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Is Minneapolis fire station a “problem property”?

From my front porch - it was actually while waiting for the squirrel to reappear - I witnessed an assault that took place on Glenwood Avenue just east of Knox. Six or seven black kids, all teenagers, jumped a white kid who was about the same age near the bus stop at the corner of Glenwood and Cedar Lake Road. The victim’s face was bloody although he retained consciousness and managed to get away. The assailants then scrambled.

Why is this news? Maybe, in Minneapolis, it really isn’t. Physical assaults happen all the time. What makes this somewhat unusual, though, is that it is one of several, even many, assaults that have happened in front of the Minneapolis fire station at 1600 Glenwood Avenue.

Last fall, a white man riding a bicycle was assaulted by a gang of black kids at this location. He had to be taken to the hospital. He told me about another similar assault that had previously happened in front of this station.

Then, about a month ago, the topic came up in a Crime and Safety report for the Harrison Neighborhood Association. Still another assault had taken place in front of that fire station. I pointed out that the city of Minneapolis holds owners of private businesses responsible for crime that occurs in or near their property. Why not ask the city to be responsible for crime in front of its fire station? Why not write the city a letter demanding that it clean up its own “problem property”?

That suggestion went nowhere. Neighborhood associations are beholden to the city for many things.

Now, of course, I don’t think the people who work at that fire station have any responsibility for what happens on the street near their building. I also don’t think owners of convenience stores or apartment buildings do. It is the responsibility of the criminal-justice system, starting with the police but also including prosecutors, judges, and corrections officials. These are the people who have dropped the ball.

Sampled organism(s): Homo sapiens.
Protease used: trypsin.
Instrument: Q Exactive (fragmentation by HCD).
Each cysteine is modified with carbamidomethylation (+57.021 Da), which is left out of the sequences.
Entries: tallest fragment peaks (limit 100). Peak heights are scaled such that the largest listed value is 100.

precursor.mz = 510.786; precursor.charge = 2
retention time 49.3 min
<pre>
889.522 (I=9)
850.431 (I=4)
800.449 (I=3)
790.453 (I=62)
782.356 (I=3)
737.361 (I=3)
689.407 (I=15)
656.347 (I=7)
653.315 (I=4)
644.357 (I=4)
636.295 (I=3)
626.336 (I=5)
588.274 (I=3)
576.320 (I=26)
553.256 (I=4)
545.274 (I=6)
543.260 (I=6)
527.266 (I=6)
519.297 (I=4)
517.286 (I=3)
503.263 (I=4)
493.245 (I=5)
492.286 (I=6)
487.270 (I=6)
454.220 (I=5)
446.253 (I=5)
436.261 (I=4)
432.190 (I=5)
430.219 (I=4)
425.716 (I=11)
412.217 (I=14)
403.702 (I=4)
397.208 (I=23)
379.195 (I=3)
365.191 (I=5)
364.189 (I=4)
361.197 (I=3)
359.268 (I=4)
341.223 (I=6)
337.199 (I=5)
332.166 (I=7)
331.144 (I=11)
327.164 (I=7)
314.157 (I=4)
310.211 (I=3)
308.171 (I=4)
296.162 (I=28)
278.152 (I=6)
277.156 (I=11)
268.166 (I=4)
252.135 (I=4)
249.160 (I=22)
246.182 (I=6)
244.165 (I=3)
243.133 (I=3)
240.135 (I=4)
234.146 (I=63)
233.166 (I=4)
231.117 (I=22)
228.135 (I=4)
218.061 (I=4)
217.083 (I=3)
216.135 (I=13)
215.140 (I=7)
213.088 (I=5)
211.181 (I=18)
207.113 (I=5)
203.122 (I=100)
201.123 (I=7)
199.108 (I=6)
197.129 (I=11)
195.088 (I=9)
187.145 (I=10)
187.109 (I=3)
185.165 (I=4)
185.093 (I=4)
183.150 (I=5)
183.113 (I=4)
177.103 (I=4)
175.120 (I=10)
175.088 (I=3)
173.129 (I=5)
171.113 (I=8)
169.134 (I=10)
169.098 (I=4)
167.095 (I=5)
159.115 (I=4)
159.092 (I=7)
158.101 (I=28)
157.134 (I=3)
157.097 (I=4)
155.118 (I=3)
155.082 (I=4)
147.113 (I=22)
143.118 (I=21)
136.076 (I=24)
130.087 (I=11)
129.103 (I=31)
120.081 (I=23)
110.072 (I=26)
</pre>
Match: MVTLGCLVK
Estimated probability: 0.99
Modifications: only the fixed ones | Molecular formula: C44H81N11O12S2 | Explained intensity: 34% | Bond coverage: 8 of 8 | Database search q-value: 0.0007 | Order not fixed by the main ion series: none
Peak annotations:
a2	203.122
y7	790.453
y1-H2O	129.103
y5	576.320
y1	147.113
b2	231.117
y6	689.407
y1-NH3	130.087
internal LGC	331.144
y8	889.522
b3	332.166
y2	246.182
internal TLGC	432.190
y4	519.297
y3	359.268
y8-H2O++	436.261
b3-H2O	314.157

I understand that, in at least one of the assaults, the police did arrest several people. That has apparently not deterred the gang of young thugs from striking again in my neighborhood.

I also note the irony that inspectors working for the Minneapolis fire department closed down “Uncle Bill’s Food Market” on the corner of Sheridan and Plymouth because too much crime was allegedly occurred in or near this store. Specifically, it found a sagging joist that meant the building which housed this store was structurally unsound. Closing the building down was the city’s way of making crime disappear.

Maybe the fire inspectors should start looking for sagging joists at their own fire stations as a prelude to shutting these stations down. Well, that’s a “silly season” suggestion which, if the fire stations were privately owned, would, of course, be taken seriously. The problem properties van would be on its way.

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